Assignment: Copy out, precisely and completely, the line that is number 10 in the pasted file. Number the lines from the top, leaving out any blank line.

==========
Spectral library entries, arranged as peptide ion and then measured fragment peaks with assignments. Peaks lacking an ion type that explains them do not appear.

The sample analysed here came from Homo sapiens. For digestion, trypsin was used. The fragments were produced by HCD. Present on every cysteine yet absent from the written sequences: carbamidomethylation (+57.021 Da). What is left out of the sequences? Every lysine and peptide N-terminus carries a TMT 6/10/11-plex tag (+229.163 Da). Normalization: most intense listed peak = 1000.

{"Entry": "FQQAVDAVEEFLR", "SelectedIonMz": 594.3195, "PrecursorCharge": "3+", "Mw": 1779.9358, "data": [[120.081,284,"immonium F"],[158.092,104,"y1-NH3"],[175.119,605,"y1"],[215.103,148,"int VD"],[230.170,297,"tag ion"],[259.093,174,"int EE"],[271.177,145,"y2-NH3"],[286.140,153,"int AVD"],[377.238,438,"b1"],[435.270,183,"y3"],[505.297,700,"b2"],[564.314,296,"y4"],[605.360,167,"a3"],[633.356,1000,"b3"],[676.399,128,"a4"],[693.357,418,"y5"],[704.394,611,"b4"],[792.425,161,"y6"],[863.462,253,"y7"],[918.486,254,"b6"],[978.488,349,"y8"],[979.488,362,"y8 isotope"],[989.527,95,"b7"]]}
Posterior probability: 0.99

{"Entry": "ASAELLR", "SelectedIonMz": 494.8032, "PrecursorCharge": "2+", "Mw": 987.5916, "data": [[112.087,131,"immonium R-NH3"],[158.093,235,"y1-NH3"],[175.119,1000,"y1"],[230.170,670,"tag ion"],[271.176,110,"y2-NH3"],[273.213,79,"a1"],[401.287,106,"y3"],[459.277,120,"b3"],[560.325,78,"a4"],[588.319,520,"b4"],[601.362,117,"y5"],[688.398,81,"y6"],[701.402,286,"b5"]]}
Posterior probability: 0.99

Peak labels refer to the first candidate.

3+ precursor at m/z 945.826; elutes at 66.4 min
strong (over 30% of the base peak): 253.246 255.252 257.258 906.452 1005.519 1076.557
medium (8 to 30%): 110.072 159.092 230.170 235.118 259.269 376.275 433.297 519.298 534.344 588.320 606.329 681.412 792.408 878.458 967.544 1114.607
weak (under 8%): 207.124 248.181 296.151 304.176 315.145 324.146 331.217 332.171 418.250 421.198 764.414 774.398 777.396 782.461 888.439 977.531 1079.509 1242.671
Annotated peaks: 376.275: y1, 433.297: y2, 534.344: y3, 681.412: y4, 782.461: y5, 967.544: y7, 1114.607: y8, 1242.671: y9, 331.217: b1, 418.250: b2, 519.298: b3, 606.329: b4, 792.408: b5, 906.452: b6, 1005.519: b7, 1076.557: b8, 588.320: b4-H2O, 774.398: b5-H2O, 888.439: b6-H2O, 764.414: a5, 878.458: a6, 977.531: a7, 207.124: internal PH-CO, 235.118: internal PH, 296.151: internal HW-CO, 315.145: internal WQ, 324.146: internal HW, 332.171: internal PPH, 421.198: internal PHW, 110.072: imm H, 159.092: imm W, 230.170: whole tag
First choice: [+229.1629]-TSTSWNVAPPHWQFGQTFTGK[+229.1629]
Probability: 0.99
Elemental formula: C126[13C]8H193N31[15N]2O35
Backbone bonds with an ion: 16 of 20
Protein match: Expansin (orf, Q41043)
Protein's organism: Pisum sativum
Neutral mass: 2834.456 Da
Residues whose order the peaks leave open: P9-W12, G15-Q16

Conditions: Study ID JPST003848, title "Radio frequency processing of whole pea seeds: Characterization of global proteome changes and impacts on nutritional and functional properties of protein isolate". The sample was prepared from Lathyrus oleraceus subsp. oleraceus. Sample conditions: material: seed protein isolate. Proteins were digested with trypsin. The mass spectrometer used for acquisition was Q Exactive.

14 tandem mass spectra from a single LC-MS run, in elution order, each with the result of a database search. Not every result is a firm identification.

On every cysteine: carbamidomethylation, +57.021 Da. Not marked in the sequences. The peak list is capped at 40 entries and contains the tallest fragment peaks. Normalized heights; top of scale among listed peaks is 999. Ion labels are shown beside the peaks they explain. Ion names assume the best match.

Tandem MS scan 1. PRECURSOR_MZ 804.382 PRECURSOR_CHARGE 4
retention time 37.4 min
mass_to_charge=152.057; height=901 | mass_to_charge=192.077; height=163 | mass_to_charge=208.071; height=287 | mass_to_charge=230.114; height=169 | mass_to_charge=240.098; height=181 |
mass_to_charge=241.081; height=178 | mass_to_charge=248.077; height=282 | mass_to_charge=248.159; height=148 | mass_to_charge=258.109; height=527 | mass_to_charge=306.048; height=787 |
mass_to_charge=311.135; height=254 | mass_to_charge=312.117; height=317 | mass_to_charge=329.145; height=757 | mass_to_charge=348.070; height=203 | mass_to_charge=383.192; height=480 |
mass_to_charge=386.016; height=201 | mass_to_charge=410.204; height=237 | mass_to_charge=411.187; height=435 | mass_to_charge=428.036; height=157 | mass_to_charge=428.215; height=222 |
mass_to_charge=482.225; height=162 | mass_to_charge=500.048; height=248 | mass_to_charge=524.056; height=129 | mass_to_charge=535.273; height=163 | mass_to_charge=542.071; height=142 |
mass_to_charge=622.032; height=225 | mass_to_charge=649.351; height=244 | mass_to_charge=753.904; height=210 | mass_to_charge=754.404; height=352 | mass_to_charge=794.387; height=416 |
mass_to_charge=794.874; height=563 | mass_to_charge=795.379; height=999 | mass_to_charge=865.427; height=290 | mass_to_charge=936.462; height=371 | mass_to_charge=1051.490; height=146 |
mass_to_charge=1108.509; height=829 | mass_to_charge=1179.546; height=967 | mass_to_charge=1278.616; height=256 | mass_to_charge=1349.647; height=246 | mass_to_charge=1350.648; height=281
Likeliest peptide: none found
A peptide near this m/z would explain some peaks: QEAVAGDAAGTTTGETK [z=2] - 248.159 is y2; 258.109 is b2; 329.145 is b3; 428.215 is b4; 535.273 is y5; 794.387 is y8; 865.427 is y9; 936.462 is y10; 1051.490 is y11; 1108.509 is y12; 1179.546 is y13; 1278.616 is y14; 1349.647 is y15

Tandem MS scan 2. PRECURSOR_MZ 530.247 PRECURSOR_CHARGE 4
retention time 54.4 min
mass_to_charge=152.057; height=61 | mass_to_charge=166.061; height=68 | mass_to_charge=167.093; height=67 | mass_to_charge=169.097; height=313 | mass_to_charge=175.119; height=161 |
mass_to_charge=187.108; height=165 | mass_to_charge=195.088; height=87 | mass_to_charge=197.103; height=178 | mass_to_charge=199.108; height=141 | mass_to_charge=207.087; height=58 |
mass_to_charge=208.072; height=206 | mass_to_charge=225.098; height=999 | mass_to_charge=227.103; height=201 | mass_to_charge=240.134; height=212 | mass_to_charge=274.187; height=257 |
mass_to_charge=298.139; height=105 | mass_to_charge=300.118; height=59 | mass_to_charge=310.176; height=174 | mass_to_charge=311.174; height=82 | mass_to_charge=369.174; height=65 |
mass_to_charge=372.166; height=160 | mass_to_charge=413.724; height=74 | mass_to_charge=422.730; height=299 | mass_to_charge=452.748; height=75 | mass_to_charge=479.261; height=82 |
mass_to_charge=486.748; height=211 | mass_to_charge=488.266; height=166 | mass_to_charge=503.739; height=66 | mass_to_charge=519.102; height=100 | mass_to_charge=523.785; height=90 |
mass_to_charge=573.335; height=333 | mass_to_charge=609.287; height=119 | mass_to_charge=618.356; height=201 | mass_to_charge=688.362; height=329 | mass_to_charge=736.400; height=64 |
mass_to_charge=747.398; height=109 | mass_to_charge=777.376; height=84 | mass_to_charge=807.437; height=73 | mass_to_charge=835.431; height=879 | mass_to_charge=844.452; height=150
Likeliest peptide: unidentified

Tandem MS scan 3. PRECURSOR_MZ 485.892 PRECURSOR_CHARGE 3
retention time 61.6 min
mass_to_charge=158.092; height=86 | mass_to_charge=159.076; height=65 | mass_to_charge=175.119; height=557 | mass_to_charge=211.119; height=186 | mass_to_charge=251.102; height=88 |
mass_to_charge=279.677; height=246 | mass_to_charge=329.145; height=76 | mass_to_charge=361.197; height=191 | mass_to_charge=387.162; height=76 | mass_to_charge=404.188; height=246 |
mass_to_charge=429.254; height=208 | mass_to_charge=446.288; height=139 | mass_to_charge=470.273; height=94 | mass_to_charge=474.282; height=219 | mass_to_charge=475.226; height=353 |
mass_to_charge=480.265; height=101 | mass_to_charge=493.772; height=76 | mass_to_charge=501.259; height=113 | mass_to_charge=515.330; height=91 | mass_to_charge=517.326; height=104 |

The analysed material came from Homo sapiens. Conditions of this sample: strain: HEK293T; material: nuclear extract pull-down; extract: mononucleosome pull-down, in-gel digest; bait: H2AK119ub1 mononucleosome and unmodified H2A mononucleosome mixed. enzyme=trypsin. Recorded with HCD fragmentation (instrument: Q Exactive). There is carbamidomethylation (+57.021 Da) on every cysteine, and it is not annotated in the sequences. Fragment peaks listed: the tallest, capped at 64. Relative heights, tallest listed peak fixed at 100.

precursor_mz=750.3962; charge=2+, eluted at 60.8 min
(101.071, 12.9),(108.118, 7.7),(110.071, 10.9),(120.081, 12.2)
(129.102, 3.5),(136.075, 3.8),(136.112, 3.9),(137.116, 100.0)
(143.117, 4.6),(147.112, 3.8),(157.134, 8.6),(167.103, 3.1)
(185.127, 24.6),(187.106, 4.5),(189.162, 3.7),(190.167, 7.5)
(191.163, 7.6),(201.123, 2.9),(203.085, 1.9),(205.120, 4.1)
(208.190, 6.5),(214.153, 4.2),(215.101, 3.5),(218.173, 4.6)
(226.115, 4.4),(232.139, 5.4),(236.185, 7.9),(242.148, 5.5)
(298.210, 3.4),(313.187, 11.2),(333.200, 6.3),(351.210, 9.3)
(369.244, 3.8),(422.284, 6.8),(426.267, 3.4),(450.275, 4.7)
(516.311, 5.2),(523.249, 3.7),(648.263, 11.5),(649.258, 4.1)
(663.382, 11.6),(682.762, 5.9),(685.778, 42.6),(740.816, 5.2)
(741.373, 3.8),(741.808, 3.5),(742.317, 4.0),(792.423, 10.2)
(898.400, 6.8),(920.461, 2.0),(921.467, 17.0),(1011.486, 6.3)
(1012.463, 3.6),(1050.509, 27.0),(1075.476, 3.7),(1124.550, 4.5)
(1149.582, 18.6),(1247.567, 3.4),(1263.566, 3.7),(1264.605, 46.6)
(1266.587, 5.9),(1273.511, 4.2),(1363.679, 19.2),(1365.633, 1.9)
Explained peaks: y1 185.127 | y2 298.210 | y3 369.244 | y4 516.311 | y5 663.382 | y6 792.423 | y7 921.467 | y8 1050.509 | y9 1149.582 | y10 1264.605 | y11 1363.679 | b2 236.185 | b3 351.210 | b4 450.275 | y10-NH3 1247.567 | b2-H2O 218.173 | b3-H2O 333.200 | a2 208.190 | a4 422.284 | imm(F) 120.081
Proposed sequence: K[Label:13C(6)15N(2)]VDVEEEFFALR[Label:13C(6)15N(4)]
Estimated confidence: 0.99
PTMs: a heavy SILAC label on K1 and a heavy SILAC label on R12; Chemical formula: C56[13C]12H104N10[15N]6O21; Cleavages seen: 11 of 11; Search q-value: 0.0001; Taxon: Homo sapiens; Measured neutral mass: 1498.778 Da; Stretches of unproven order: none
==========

medium (8 to 30%): 110.072 159.092 230.170 235.118 259.269 376.275 433.297 519.298 534.344 588.320 606.329 681.412 792.408 878.458 967.544 1114.607